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Futurehope - thanks for the update! Well, it is good news really but I realize also you might be a little disappointed hoping that would be a key to some of your problems (if you are anything like me?! as in even bad news is good news if it leads you to an answer that can help) . Reading the articles I've read, the kidneys (adrenal glands anyway) play a role in something like 50 different hormones. I personally think there is a link with this system...maybe medicine just isn't advanced enough to discover the complexity of it all (i.e. our bodies have so many chemicals and hormones and this makes that which in turns converts this to that, etc....) Someday....! It was worth checking though and following up on I think.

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Here's an update. This endocrinologist was nice enough to give me his number to be paged on a weekend , which is now, and I got to call him back. He really IS working with me and is being very helpful. I, in turn, can thank all of you on this forum for giving me enough information so I can ASK for certain tests.

Anyway, my ACTH challenge was normal, BUT, he has seen other POTS patients come out normal on this test, but show a cortisol deficiency on the INSULIN CHALLENGE test. In the other patients, once the doctor saw the test results from the insulin test, THEN he prescribed cortisol replacement and they are doing well. He left it up to me whether I wanted to pursue the "next" test or not since he does not consider me one of the "sicker" POTS patients. I said, "yes", I want the insulin challenge test. I also asked if he could check my renin and aldosterone levels (thank you for your ideas) since I always feel "low" on volume and these hormones affect blood volume, and he will send me the lab slips to do that bloodwork.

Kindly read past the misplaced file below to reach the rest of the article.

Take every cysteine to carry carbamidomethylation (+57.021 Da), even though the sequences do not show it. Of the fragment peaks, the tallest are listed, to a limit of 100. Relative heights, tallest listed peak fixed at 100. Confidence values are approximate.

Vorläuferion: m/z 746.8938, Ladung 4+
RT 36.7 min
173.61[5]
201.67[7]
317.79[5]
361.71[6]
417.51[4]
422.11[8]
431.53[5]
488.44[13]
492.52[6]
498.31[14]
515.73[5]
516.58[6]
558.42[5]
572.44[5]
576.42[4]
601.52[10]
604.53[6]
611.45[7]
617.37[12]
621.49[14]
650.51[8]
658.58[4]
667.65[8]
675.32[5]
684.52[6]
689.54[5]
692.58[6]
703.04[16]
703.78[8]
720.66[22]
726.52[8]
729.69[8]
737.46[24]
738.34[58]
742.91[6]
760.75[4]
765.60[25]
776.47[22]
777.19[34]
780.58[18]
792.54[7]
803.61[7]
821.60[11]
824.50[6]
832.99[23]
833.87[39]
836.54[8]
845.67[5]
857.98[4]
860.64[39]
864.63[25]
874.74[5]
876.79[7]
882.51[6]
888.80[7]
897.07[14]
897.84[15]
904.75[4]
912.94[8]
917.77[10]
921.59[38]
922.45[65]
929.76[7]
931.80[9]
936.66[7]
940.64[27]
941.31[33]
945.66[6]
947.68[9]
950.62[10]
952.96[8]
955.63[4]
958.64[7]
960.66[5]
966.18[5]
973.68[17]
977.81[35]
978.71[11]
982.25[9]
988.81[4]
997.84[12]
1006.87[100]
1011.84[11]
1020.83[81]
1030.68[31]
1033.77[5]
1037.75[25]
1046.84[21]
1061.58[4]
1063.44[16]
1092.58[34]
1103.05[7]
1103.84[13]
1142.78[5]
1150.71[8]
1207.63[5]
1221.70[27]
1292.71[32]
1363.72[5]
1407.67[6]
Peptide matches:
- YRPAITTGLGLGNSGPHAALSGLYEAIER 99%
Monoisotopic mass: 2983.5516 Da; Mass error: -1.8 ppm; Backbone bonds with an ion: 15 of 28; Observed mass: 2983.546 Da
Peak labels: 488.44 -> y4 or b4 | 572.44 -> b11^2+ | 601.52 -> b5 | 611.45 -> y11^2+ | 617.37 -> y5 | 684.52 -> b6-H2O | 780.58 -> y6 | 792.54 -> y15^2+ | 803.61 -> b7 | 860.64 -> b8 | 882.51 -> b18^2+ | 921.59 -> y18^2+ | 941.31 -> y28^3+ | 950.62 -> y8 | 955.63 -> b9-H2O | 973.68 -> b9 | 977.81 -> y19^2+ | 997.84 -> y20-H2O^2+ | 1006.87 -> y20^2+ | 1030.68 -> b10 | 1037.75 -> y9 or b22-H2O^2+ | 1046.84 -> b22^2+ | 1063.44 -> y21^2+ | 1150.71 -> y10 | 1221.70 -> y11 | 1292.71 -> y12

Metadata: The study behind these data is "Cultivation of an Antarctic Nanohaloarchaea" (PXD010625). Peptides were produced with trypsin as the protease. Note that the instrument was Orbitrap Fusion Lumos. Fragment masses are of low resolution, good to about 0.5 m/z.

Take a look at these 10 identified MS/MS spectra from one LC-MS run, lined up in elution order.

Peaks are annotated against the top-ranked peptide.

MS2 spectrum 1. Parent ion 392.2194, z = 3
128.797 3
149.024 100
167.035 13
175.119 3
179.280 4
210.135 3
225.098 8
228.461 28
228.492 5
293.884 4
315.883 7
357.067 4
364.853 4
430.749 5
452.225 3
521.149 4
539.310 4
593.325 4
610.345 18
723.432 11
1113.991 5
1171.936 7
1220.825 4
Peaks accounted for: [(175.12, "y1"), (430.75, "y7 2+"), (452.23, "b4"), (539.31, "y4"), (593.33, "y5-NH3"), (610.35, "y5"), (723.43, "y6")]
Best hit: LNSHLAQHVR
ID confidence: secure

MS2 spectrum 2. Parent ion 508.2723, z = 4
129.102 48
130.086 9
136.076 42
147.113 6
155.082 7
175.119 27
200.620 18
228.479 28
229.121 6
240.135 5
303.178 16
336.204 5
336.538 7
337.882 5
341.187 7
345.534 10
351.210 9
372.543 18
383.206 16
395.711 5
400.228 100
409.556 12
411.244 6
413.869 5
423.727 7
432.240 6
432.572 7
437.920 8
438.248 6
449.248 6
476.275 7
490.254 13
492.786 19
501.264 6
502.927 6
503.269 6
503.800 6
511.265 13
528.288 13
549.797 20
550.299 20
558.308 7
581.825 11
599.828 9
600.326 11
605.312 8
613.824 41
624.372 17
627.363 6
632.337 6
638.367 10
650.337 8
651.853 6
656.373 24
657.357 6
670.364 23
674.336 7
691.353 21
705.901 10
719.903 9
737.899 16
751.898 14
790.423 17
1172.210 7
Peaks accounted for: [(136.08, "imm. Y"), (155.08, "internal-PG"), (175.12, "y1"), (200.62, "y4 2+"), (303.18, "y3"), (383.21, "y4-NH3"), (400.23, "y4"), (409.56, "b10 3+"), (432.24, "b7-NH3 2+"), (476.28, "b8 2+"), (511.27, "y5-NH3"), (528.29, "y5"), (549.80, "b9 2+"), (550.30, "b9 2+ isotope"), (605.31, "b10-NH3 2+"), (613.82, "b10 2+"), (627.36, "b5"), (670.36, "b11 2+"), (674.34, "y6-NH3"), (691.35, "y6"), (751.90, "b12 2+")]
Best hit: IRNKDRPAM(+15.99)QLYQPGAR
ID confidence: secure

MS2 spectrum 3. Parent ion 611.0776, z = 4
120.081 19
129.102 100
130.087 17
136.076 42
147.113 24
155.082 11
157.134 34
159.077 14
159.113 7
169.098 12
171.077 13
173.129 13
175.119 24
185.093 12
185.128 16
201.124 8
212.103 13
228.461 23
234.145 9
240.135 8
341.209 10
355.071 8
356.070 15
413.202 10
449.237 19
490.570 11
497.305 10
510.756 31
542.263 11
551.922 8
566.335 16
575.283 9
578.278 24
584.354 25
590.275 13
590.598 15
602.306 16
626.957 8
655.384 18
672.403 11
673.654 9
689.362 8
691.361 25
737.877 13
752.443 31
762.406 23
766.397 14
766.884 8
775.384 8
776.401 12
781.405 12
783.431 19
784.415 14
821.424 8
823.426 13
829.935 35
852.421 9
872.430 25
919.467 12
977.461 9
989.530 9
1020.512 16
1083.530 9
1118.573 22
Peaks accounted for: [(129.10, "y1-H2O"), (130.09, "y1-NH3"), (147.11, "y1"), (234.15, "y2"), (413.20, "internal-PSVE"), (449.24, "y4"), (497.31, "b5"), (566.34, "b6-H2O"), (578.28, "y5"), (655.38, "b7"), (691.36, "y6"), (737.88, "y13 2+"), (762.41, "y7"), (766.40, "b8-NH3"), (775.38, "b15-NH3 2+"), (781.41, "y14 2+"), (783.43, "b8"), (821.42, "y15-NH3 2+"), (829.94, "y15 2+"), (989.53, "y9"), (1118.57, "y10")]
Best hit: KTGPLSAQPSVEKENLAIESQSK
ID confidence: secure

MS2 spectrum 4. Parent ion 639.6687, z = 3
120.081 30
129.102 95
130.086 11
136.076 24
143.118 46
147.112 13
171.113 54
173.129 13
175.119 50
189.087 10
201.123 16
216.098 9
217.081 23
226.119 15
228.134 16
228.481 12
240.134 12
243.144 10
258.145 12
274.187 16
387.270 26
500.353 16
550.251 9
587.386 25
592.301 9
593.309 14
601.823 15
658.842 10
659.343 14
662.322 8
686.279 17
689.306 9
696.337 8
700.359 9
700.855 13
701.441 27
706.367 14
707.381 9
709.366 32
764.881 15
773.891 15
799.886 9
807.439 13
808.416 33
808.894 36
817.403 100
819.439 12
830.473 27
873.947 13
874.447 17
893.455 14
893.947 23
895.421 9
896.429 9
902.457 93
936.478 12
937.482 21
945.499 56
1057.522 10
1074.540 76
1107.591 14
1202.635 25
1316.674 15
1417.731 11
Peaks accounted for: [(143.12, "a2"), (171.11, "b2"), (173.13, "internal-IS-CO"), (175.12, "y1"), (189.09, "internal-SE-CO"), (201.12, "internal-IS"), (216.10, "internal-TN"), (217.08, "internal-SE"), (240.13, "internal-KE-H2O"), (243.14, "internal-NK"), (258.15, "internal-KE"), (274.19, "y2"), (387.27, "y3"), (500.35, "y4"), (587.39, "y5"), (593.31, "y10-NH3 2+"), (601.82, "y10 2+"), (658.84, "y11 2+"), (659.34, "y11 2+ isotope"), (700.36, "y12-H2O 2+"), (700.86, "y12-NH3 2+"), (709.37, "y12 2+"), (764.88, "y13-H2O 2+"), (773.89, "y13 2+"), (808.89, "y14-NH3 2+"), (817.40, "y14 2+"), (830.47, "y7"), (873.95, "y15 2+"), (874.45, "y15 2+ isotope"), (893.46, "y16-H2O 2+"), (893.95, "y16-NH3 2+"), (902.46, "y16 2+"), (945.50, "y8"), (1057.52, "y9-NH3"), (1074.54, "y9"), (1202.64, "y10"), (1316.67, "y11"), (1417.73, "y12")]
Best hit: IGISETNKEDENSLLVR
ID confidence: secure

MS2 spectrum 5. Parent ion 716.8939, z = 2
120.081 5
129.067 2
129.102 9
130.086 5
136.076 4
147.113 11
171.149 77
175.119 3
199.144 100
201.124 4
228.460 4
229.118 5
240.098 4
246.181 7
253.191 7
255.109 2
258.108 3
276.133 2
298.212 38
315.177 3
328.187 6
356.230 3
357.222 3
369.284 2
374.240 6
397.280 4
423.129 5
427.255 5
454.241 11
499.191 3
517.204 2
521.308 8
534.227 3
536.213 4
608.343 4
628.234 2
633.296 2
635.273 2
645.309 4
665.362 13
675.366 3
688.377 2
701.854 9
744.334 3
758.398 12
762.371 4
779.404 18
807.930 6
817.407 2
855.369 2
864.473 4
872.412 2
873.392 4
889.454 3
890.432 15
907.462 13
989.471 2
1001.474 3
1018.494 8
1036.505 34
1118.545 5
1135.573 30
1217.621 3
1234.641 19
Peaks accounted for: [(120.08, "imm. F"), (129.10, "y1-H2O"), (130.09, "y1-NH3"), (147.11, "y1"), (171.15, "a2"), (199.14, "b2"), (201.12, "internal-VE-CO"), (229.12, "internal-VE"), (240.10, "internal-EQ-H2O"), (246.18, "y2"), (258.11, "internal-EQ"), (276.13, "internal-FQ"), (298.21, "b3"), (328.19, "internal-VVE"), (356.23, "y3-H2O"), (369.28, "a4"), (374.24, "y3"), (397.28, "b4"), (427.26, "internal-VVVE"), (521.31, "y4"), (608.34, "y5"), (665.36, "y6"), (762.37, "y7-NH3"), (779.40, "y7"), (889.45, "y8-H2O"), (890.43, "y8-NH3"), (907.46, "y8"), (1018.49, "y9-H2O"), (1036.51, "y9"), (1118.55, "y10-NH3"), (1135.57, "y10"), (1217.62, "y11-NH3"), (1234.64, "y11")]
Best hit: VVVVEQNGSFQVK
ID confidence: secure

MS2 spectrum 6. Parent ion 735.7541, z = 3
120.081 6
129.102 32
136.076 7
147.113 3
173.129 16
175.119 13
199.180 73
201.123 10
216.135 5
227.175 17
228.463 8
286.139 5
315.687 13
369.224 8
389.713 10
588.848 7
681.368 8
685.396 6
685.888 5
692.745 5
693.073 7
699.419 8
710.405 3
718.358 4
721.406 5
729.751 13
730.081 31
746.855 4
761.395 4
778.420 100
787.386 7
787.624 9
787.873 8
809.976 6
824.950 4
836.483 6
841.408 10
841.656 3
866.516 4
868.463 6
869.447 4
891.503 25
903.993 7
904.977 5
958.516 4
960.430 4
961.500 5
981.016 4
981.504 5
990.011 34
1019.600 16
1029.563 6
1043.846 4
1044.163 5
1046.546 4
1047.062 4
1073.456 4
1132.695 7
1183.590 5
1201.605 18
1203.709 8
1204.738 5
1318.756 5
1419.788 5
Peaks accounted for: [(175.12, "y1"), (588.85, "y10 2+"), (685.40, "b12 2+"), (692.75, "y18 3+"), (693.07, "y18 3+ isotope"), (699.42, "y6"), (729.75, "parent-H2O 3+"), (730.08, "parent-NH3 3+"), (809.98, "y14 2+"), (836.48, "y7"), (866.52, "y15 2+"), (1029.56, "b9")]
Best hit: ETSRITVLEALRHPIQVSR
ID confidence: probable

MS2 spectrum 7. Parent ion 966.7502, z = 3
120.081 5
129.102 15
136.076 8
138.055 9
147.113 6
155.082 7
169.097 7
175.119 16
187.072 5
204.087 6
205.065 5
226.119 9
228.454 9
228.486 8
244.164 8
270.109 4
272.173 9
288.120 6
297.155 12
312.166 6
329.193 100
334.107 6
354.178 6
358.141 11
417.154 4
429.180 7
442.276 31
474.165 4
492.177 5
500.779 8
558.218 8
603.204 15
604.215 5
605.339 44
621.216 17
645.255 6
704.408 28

I will be getting the insulin challenge test with another doctor that he will refer me to at the University of Maryland Hospital. They are more familiar than he is and have the staff to help out.

My conclusion: Know as much as you can before you go into see a doctor. Have a goal in mind of what you are looking for. Stay on focus and be determined. I've had good doctor response due to the above.

Before I saw him I, (1) composed a write-up of the current status of my condition and problems (over one page long), (2) gave him a write up of my questions, (3) emphasized that I'm in the process of LOOKING for potential causes of my POTS (and, therefore, potential helps), (4) gave him a write-up of my medicines and of course, asked him if he was willing to help me find my cause?

Like I said, I seem to be getting the response I desire. I don't know what will become of all this, but I am pursuing anything I think has potential. Will let you know what happens next. Thanks to all on this forum.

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  • 10 months later...

does anyone know what causes these hormones to get abnormal in the first place? and how much cortef are those of you taking? i want to increase but i notice i get more depressed and emotional,i'm on only 7 mg now, which doesnt really help, i was only diagnosed with adrenal exhaustion or insufficiency,

radha